Figure 3. Source: Bhattacharya et al., 2018.
Figure 3. Predicted percentage decline in alcohol revenue in England if alcohol consumption were to fall to government guideline levels for low-risk drinking (i.e., 14 or less standard drinks per person per week). Percentage declines in revenue are broken down by point of sale (on-trade versus off-trade), and alcohol category (beer, wine, etc.), as well as point of sale type crossed with alcohol category (in box, bottom right of figure). Altogether, the alcohol industry in England would stand to lose 38% of its revenue if everyone drank in accordance with government guideline levels for low-risk drinking.
WHAT ARE THE IMPLICATIONS OF THE STUDY FINDINGS?
Findings indicate the alcohol industry in England derives a large portion of its profit from excessive and/or problem drinkers. Given the consistency of this finding with similar research in Australia and Brazil, it seems likely that such a study conducted in the United States would find similar results. These findings raise serious questions about the conflicts of interest arising when an industry reliant on hazardous and harmful drinking is allowed to self-regulate and manages its public image with largely ineffective ‘safe drinking’ mantras (e.g., “Drink responsibly”). These findings also reinforce the need for strong alcohol sales policy, which has been shown to have real impact on problem drinking. Moreover, in so far as they suggest that a financially successful alcohol industry of its current size and form depends upon harmful drinking, the UK government’s economic support for alcohol producers, for example through tax cuts and trade negotiations, appear more problematic. These findings may also have relevance for ongoing debates about whether to restrict alcohol sales to state monopolies or open them up to commercial enterprises.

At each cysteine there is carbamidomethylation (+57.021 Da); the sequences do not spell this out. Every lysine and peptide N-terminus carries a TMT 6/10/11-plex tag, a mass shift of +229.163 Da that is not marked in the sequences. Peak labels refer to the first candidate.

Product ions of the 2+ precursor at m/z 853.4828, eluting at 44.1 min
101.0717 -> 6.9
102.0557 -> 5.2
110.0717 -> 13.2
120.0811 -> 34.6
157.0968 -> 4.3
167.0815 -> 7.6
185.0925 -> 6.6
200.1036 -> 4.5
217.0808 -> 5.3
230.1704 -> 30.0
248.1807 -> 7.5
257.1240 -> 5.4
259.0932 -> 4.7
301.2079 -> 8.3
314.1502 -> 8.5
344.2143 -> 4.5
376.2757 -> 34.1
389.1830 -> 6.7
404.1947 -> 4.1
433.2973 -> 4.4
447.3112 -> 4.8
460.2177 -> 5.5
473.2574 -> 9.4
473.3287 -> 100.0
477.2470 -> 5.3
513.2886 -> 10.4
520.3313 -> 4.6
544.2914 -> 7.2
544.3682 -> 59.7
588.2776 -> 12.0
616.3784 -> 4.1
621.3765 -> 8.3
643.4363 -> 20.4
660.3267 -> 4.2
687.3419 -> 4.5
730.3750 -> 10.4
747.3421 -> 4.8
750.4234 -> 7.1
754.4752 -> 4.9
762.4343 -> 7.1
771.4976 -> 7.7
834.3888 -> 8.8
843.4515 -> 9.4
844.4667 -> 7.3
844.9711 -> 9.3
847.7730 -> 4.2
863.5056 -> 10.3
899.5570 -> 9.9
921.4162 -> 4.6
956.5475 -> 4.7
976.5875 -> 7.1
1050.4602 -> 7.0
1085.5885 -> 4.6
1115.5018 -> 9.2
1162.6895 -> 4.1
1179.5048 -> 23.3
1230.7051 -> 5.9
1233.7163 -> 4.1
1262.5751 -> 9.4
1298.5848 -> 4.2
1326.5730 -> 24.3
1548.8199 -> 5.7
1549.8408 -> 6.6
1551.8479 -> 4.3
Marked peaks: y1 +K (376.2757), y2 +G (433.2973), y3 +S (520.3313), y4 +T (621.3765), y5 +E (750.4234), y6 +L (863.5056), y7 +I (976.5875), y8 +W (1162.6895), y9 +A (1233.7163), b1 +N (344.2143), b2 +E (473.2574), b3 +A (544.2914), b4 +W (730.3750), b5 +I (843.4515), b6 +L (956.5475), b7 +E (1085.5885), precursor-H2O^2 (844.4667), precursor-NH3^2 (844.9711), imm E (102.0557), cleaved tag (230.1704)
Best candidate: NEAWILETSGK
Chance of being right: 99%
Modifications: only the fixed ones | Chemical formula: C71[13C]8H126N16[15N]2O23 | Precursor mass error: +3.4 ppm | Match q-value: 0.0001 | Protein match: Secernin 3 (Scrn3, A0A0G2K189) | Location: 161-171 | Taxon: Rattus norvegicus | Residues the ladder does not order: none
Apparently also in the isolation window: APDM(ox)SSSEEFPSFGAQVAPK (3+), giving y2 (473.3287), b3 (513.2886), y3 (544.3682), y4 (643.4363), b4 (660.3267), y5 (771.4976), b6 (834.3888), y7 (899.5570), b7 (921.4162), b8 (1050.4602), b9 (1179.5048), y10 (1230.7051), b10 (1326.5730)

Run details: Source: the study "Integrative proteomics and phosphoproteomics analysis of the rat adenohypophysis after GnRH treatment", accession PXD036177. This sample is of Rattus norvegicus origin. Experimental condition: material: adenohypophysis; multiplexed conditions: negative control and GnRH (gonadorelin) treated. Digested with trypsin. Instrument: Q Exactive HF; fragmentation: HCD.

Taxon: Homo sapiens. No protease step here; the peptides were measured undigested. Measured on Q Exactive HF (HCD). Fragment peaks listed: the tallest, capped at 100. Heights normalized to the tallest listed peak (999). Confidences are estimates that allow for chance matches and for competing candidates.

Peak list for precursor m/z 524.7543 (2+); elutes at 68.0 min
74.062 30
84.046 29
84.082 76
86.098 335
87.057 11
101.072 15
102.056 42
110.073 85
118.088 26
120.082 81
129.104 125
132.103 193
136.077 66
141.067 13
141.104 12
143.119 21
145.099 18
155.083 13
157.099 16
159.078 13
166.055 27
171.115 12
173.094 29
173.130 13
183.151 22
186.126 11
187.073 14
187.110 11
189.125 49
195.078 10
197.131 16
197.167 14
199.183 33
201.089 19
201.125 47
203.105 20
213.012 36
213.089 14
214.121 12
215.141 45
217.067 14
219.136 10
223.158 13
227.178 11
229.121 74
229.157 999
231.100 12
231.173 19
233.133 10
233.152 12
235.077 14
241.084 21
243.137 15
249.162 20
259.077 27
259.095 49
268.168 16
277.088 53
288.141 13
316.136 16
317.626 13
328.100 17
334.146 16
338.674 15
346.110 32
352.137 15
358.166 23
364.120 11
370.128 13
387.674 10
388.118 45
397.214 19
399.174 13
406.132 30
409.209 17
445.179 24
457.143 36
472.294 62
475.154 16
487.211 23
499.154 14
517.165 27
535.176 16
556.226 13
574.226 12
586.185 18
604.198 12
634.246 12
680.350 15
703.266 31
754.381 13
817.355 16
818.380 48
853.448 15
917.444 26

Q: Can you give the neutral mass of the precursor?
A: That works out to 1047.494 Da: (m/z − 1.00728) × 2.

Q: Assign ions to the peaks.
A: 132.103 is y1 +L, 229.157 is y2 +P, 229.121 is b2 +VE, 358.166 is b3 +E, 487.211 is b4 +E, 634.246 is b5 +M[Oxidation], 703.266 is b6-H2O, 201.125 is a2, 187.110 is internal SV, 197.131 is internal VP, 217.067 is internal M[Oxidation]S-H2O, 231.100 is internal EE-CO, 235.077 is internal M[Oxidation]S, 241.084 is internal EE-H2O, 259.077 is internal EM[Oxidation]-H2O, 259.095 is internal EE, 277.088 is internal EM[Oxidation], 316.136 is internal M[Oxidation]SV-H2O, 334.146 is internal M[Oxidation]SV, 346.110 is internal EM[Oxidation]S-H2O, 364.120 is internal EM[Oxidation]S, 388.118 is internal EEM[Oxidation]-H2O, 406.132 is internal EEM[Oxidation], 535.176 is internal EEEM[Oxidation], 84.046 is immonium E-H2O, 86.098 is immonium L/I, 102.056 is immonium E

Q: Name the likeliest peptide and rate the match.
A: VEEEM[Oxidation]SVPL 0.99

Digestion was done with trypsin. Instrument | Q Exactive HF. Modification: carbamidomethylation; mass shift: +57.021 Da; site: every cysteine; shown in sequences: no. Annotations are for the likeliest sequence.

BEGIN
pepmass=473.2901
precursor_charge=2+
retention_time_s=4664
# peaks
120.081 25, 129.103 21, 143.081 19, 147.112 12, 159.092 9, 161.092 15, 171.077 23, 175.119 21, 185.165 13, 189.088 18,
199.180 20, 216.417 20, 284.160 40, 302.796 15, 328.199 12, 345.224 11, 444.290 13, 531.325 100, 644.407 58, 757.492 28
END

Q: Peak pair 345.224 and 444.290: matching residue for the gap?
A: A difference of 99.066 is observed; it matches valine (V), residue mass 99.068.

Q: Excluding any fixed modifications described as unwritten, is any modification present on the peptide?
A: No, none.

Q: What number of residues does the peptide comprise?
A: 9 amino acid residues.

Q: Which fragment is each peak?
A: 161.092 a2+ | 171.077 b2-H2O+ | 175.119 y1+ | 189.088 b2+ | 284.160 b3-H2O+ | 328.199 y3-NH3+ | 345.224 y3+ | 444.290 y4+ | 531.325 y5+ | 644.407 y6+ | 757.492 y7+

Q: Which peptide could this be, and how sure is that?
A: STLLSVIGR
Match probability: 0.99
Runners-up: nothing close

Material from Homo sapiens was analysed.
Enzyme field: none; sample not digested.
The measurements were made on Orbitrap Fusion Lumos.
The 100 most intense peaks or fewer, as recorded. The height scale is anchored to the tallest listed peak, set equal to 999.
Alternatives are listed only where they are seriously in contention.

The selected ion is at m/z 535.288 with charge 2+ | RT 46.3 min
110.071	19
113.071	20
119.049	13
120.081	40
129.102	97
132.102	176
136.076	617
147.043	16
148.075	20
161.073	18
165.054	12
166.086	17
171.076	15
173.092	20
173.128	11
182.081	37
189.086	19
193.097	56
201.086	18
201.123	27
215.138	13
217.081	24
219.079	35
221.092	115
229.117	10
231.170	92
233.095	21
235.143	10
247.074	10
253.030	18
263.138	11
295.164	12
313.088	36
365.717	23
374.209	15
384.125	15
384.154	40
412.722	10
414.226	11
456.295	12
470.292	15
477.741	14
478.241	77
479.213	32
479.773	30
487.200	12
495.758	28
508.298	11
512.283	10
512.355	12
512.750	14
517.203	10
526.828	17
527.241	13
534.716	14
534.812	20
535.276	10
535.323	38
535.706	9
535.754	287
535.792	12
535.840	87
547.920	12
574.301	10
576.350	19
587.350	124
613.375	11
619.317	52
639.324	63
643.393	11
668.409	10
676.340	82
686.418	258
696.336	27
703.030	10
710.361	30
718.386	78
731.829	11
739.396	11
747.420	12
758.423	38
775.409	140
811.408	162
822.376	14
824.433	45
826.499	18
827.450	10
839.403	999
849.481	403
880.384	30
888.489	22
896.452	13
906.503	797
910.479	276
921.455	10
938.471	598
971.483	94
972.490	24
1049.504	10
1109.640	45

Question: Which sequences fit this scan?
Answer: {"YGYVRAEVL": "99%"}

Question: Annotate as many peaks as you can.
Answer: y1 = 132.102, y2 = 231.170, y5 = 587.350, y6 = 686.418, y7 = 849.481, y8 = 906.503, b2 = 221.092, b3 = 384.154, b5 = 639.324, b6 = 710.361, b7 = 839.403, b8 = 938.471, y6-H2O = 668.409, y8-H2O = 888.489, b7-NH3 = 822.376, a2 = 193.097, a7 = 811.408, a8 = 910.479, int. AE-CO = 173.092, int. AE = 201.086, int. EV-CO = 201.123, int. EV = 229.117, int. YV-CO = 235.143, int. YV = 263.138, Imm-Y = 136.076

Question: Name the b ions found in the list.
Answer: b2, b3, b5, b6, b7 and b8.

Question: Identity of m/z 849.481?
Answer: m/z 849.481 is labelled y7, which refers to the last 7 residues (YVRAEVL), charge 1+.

- The authors’ analysis is taken from self-reported survey data, which tends to underestimate alcohol consumption. Their approach assumes implicitly that all sections of the population under-report their drinking in the same proportion. If anything, this probably underestimates the alcohol industry’s full reliance upon the heaviest drinkers, who are less likely to be represented in surveys.
- The analyses do not distinguish between specific companies. The degree to which any individual company benefits from sales to heavy drinkers is therefore unclear.
- For individuals and families seeking recovery: Harmful and hazardous drinkers drive the bulk of English alcohol sales; a finding observed in other countries and presumed to be the same in other Western countries like the Unites States.